The Columbia Hot Shot is a lightweight and low-priced option, but performance is better in many other jackets.

First published in Trail magazine November 2010


Columbia Aravis II 2010

The Columbia Aravis II general-purpose jacket uses Omni-Tech fabric, which is very waterproof and very breathable; mesh lining adds comfort; two large chest pockets accessible with rucksack belts; removable hood has stiffened peak; front zip gets double stormflap. But 702g (size L) is heavy; pockets are mesh-lined so not totally waterproof; hood adjustment doesn’t bring best fit; more cash buys better fabric.

 

The Columbia Aravis II is a good low-priced jacket, but hood and weight are drawbacks.

First published in Trail magazine November 2010


Columbia Waypoint II/Wildwood 2009

Columbia has a wide range of new outdoor products for 2009, and the Waypoint II/Wildwood sets a good standard. The multi-activity jacket  is made from Omni-Tech – Columbia’s own brand of fabric – which uses a microporous membrane to keep the wearer dry while maintaining breathability to allow sweat to escape. The fabric feels more robust than others, hence the slightly heavier weight. There’s also a stormflap over the front zip to keep rain out. The hood rolls into the collar and has a small but good wired peak to add protection. The two pockets are quite large and the zips allow reasonable access even while wearing a rucksack hipbelt or climbing harness. The two pockets are mesh-lined to aid ventilation and reduce weight while underarm zips provide extra venting. The main fabric also includes 45 per cent recycled polyester to help reduce the effect on the planet. But the Columbia Waypoint II/Wildwood’s hood movement is not as good as some higher-priced jackets. For more cash you can get jackets with better condensation control. There is no reflective material for cycling at night, and a lighter jacket would be better for running. Pockets extend to the hem, so retrieving items from them is not easy if wearing a rucksack hipbelt or climbing harness. The women’s Wildwood pockets are lower and more easily obscured by hipbelts.

 

Outer Omni-Tech coated polyester (45% recycled)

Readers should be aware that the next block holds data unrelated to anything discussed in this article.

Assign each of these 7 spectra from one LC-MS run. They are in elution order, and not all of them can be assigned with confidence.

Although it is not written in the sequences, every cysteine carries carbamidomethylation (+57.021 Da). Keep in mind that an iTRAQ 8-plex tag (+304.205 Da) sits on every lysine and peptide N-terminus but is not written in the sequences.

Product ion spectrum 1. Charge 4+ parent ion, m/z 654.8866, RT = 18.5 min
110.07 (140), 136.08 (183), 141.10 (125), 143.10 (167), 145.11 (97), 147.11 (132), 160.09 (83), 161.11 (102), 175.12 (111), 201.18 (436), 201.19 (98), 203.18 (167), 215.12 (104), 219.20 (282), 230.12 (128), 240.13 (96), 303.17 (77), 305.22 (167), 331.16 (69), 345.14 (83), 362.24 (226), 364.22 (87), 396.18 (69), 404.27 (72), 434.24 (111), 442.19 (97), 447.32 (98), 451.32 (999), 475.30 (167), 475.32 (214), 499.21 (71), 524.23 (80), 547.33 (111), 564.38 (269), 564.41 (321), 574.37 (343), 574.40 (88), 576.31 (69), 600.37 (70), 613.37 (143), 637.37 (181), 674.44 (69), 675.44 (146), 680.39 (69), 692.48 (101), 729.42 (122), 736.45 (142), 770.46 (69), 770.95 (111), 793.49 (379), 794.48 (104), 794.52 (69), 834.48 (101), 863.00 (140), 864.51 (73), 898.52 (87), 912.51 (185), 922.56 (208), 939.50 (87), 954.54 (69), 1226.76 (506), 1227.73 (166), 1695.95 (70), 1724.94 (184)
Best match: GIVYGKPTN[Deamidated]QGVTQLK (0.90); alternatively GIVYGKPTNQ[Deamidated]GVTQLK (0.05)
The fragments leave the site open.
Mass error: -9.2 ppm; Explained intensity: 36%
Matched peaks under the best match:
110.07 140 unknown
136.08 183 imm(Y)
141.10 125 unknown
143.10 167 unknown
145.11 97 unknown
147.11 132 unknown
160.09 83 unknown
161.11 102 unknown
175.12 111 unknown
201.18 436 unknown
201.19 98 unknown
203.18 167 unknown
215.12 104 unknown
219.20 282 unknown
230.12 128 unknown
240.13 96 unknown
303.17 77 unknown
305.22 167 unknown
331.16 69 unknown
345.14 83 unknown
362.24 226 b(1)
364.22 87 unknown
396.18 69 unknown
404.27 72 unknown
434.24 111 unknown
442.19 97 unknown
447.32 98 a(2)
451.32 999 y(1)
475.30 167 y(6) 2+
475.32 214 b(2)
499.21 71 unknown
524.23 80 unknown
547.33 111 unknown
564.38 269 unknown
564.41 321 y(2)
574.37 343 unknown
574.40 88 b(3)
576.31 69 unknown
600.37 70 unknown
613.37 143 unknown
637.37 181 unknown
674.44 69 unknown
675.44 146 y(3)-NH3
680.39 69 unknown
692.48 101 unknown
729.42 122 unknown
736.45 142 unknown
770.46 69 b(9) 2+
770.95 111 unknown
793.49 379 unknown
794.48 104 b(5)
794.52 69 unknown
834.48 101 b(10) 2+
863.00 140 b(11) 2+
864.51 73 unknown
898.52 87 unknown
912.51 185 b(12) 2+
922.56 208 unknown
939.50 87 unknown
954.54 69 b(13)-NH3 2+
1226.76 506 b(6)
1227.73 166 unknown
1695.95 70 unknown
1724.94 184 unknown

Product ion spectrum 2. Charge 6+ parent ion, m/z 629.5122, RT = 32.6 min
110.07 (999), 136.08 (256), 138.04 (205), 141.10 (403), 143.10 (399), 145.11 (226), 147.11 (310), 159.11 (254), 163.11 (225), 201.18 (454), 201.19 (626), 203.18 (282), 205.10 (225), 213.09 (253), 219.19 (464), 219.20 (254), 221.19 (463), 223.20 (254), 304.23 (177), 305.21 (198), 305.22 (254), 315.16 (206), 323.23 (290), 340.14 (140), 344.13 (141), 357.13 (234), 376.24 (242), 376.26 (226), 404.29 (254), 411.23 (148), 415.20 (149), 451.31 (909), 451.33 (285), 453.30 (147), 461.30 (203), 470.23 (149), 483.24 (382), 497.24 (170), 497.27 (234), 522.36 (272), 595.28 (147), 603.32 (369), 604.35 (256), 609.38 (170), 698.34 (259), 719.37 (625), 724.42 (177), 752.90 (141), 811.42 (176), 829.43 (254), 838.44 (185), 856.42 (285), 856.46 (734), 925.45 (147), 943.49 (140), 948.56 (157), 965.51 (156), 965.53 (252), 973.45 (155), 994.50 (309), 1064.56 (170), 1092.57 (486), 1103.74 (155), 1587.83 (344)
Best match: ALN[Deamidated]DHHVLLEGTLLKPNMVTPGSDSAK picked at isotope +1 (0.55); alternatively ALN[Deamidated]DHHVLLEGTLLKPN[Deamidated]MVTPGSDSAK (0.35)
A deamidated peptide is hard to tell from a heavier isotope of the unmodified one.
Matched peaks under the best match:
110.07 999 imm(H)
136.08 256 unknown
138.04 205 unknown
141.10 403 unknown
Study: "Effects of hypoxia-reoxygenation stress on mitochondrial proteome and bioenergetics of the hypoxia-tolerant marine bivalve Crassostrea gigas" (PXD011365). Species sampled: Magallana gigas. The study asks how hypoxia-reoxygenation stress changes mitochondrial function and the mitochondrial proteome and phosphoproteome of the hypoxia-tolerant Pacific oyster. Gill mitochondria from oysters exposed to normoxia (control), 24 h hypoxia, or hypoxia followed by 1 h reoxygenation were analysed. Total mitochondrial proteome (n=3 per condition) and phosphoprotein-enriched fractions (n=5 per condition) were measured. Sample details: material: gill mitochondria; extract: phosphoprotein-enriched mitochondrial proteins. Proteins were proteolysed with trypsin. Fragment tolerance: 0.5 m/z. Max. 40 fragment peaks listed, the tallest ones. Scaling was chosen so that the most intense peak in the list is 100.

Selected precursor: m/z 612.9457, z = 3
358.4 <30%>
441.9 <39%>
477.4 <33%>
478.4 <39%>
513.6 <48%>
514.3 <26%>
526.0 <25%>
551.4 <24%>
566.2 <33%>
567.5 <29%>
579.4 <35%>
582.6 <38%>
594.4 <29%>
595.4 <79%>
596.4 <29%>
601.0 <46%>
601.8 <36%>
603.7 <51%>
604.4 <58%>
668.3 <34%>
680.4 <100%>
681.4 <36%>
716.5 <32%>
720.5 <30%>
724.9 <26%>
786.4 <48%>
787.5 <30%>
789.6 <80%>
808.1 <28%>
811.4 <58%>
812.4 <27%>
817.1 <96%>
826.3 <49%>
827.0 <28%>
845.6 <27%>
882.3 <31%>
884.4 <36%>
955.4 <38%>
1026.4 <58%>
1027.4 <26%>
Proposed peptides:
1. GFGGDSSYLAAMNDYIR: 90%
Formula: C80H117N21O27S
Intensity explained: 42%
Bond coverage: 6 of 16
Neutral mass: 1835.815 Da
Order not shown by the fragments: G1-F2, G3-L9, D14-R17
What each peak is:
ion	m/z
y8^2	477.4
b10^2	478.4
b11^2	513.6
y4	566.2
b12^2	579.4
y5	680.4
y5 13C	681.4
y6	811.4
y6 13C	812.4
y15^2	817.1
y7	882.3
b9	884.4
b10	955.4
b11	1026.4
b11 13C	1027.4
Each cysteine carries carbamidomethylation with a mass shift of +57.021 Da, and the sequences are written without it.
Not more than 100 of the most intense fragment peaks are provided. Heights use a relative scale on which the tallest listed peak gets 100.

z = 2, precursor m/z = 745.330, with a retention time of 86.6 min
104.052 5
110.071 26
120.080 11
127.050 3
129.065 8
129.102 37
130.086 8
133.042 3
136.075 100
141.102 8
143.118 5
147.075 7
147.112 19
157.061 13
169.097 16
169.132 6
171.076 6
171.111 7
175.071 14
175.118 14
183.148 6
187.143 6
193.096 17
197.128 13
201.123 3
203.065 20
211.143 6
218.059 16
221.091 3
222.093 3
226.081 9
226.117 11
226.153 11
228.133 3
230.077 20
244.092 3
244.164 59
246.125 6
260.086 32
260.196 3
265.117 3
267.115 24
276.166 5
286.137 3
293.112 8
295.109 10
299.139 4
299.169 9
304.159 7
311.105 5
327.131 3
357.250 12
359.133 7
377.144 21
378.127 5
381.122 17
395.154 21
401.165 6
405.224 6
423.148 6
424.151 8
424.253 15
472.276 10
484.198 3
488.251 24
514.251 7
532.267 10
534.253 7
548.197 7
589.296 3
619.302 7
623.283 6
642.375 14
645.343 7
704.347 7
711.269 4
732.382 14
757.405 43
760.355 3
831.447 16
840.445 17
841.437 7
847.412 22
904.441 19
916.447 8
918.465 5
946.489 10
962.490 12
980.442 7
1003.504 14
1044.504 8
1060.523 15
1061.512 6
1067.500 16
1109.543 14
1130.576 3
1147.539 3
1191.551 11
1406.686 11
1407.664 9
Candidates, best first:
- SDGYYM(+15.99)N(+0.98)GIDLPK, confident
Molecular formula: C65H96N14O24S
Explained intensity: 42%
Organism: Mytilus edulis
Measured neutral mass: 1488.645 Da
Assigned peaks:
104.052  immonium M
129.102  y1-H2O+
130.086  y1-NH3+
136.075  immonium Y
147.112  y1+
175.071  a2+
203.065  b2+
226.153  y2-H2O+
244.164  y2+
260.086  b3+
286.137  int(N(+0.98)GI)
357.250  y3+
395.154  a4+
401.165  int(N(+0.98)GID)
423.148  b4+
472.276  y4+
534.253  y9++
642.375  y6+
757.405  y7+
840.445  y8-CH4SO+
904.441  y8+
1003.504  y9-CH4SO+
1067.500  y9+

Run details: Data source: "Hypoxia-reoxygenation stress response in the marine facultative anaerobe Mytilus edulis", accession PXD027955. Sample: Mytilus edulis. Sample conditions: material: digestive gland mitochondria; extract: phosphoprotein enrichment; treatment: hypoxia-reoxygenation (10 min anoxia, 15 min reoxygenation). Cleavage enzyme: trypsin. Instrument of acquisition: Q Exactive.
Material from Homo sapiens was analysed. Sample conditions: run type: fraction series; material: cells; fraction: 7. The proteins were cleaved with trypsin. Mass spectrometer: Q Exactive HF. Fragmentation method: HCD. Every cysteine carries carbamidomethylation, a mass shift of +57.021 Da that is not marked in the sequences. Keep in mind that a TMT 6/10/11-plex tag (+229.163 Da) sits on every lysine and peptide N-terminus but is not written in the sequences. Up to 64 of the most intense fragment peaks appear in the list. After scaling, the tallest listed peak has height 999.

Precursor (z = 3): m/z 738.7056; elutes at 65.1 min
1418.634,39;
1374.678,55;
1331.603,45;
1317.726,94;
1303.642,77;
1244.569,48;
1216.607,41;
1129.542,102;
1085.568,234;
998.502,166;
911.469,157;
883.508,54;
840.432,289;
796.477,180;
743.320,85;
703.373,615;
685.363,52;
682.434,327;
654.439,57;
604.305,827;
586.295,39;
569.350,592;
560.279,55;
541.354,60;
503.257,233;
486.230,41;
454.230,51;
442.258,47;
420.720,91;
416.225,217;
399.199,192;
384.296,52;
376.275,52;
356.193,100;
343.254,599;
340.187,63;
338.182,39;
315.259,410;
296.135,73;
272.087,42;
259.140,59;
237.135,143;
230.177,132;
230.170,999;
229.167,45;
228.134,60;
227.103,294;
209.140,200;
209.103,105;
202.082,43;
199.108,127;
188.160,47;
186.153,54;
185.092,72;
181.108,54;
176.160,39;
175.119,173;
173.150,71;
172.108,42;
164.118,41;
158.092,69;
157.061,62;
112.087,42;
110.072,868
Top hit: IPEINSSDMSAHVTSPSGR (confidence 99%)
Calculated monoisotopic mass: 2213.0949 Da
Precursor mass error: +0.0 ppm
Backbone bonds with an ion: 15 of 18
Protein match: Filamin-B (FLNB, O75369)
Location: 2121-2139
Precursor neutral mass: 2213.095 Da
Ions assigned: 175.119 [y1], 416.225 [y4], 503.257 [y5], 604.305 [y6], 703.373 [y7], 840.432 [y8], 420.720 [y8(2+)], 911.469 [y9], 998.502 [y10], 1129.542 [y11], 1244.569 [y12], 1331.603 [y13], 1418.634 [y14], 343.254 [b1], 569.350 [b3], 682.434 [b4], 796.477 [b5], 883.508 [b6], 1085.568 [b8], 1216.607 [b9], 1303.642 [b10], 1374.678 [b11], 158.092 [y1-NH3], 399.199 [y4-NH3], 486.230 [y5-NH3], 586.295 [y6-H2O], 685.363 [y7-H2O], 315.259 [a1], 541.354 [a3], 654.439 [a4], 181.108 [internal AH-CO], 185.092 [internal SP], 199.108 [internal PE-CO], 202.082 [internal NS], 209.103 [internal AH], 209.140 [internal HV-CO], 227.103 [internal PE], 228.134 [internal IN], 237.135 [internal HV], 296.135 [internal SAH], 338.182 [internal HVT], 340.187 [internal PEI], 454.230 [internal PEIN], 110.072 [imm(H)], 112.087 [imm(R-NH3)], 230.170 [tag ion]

Inner none
Fabric waterproofness waterproof
Fabric breathability breathable
Sizes S-XXL (men’s Waypoint); XS-XL (women’s Wildwood)
Weight 455g (men’s L)
Made in China
Stores in the UK 4

 

Verdict: The Columbia Waypoint II/Wildwood is an excellent jacket for the price, and it provides good performance for walking, biking and general outdoor activity.

 

Review by Graham Thompson
First published in Trail magazine November 2009


Columbia Aravis Long Shell 2009

The Columbia Aravis Long Shell is a good all-round design for generally being outdoors in wet and windy weather. Firstly it uses Columbia’s own Omni-Tech waterproof and breathable fabric. The mesh lining also benefits from being made from recycled material to add to its eco-friendly credibility. As the name suggests this is slightly longer than the similar Aravis Shell (£100). That extra length makes this jacket a little more useful for hill-walkers who are out in all weathers. There are two large chest pockets, and these have nice long zips and can be accessed while wearing rucksack belts. These pockets are mesh-lined, which adds to their value for venting the jacket. There is an additional smaller chest pocket that is good for stashing a GPS receiver for example. The hood, which can be removed completely, benefits from a wired peak, and reasonable fit and movement.  But the pockets of the Columbia Aravis Long Shell are mesh-lined so while being great for adding ventilation they are not so good at keeping the rain out if wet gear is stashed in them for example. A higher price tag would mean you’d get a jacket made from more waterproof and more breathable fabrics. Surprisingly the hood cannot be rolled into the collar, which some people may have preferred.

 

Outer Omni-Tech 2-layer waterproof and breathable fabric
Inner 57% recycled polyester mesh
Fabric waterproofness very waterproof
Fabric breathability very breathable
Sizes XS-XL
Weight 590g (size M)
Made in China
Stores in the UK 5

Verdict: The Columbia Aravis Long Shell is an excellent and low-priced waterproof for general hill-walking.

 

Review by Graham Thompson
First published in Trail magazine November 2009


Columbia Sierra Madre Shell

This general-purpose waterproof jacket weighs 414g (size 12); stylish mesh lining adds comfort; rollaway hood with volume adjuster; waterproof and breathable fabric.
But for this price you can get jackets with better fabric performance ratings; pocket access is easily obscured with rucksack belts; hood is not as good as others in price range; no map-sized pockets.